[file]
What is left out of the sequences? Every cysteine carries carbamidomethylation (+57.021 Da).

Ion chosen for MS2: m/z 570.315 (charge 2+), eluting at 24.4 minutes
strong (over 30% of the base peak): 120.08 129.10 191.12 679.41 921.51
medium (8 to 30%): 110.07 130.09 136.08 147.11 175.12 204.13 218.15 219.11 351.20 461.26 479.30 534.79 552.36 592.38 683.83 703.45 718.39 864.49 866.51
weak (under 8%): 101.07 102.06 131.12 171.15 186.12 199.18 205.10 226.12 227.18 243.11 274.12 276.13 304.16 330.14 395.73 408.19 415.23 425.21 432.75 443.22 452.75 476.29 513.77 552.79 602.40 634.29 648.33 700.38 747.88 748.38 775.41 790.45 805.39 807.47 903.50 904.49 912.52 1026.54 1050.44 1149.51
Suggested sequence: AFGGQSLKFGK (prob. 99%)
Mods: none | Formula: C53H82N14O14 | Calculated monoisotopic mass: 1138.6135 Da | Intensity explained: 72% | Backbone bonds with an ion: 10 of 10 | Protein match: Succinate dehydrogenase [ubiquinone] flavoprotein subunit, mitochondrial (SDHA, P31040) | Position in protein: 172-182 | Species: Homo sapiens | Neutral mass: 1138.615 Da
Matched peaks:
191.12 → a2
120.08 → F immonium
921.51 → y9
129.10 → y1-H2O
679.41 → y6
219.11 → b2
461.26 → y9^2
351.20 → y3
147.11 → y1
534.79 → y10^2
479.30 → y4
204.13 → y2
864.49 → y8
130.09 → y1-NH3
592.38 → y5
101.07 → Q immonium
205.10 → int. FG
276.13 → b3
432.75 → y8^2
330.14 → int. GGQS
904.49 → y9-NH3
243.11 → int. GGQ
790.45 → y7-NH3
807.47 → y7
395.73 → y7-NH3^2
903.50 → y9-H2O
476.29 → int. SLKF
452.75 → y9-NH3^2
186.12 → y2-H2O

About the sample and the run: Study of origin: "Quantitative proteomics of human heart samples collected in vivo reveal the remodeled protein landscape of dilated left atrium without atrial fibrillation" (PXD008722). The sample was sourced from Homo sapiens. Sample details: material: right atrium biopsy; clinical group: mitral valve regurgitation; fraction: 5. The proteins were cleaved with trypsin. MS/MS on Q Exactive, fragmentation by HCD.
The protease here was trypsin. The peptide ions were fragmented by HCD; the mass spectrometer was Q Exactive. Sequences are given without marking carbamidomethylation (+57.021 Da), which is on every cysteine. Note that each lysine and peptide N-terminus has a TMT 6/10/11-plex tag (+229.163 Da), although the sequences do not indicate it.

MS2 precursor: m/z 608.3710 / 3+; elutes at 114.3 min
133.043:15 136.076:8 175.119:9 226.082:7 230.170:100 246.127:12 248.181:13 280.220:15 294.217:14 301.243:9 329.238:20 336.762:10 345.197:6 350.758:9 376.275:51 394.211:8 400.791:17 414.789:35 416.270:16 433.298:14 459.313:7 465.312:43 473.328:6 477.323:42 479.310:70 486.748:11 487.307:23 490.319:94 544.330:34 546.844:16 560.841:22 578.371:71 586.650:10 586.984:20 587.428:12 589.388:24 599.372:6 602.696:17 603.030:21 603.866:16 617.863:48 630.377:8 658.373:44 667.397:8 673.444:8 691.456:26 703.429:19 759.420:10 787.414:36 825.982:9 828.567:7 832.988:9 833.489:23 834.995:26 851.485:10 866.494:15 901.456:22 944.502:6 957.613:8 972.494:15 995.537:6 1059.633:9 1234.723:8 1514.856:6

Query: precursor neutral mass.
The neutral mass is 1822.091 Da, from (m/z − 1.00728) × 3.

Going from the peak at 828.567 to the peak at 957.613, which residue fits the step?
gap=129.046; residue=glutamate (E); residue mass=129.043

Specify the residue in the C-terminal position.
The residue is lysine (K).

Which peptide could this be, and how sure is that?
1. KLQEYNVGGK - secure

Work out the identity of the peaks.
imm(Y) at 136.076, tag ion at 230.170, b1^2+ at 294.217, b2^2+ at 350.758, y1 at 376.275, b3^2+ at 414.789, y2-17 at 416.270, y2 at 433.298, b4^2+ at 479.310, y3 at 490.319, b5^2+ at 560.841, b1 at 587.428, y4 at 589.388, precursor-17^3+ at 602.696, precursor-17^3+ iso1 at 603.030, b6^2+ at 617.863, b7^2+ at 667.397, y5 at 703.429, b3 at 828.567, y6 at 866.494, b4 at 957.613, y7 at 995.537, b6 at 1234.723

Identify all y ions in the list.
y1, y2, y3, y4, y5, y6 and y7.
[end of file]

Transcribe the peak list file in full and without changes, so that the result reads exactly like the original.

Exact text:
What is left out of the sequences? Every cysteine carries carbamidomethylation (+57.021 Da).

Ion chosen for MS2: m/z 570.315 (charge 2+), eluting at 24.4 minutes
strong (over 30% of the base peak): 120.08 129.10 191.12 679.41 921.51
medium (8 to 30%): 110.07 130.09 136.08 147.11 175.12 204.13 218.15 219.11 351.20 461.26 479.30 534.79 552.36 592.38 683.83 703.45 718.39 864.49 866.51
weak (under 8%): 101.07 102.06 131.12 171.15 186.12 199.18 205.10 226.12 227.18 243.11 274.12 276.13 304.16 330.14 395.73 408.19 415.23 425.21 432.75 443.22 452.75 476.29 513.77 552.79 602.40 634.29 648.33 700.38 747.88 748.38 775.41 790.45 805.39 807.47 903.50 904.49 912.52 1026.54 1050.44 1149.51
Suggested sequence: AFGGQSLKFGK (prob. 99%)
Mods: none | Formula: C53H82N14O14 | Calculated monoisotopic mass: 1138.6135 Da | Intensity explained: 72% | Backbone bonds with an ion: 10 of 10 | Protein match: Succinate dehydrogenase [ubiquinone] flavoprotein subunit, mitochondrial (SDHA, P31040) | Position in protein: 172-182 | Species: Homo sapiens | Neutral mass: 1138.615 Da
Matched peaks:
191.12 → a2
120.08 → F immonium
921.51 → y9
129.10 → y1-H2O
679.41 → y6
219.11 → b2
461.26 → y9^2
351.20 → y3
147.11 → y1
534.79 → y10^2
479.30 → y4
204.13 → y2
864.49 → y8
130.09 → y1-NH3
592.38 → y5
101.07 → Q immonium
205.10 → int. FG
276.13 → b3
432.75 → y8^2
330.14 → int. GGQS
904.49 → y9-NH3
243.11 → int. GGQ
790.45 → y7-NH3
807.47 → y7
395.73 → y7-NH3^2
903.50 → y9-H2O
476.29 → int. SLKF
452.75 → y9-NH3^2
186.12 → y2-H2O

About the sample and the run: Study of origin: "Quantitative proteomics of human heart samples collected in vivo reveal the remodeled protein landscape of dilated left atrium without atrial fibrillation" (PXD008722). The sample was sourced from Homo sapiens. Sample details: material: right atrium biopsy; clinical group: mitral valve regurgitation; fraction: 5. The proteins were cleaved with trypsin. MS/MS on Q Exactive, fragmentation by HCD.
The protease here was trypsin. The peptide ions were fragmented by HCD; the mass spectrometer was Q Exactive. Sequences are given without marking carbamidomethylation (+57.021 Da), which is on every cysteine. Note that each lysine and peptide N-terminus has a TMT 6/10/11-plex tag (+229.163 Da), although the sequences do not indicate it.

MS2 precursor: m/z 608.3710 / 3+; elutes at 114.3 min
133.043:15 136.076:8 175.119:9 226.082:7 230.170:100 246.127:12 248.181:13 280.220:15 294.217:14 301.243:9 329.238:20 336.762:10 345.197:6 350.758:9 376.275:51 394.211:8 400.791:17 414.789:35 416.270:16 433.298:14 459.313:7 465.312:43 473.328:6 477.323:42 479.310:70 486.748:11 487.307:23 490.319:94 544.330:34 546.844:16 560.841:22 578.371:71 586.650:10 586.984:20 587.428:12 589.388:24 599.372:6 602.696:17 603.030:21 603.866:16 617.863:48 630.377:8 658.373:44 667.397:8 673.444:8 691.456:26 703.429:19 759.420:10 787.414:36 825.982:9 828.567:7 832.988:9 833.489:23 834.995:26 851.485:10 866.494:15 901.456:22 944.502:6 957.613:8 972.494:15 995.537:6 1059.633:9 1234.723:8 1514.856:6

Query: precursor neutral mass.
The neutral mass is 1822.091 Da, from (m/z − 1.00728) × 3.

Going from the peak at 828.567 to the peak at 957.613, which residue fits the step?
gap=129.046; residue=glutamate (E); residue mass=129.043

Specify the residue in the C-terminal position.
The residue is lysine (K).

Which peptide could this be, and how sure is that?
1. KLQEYNVGGK - secure

Work out the identity of the peaks.
imm(Y) at 136.076, tag ion at 230.170, b1^2+ at 294.217, b2^2+ at 350.758, y1 at 376.275, b3^2+ at 414.789, y2-17 at 416.270, y2 at 433.298, b4^2+ at 479.310, y3 at 490.319, b5^2+ at 560.841, b1 at 587.428, y4 at 589.388, precursor-17^3+ at 602.696, precursor-17^3+ iso1 at 603.030, b6^2+ at 617.863, b7^2+ at 667.397, y5 at 703.429, b3 at 828.567, y6 at 866.494, b4 at 957.613, y7 at 995.537, b6 at 1234.723

Identify all y ions in the list.
y1, y2, y3, y4, y5, y6 and y7.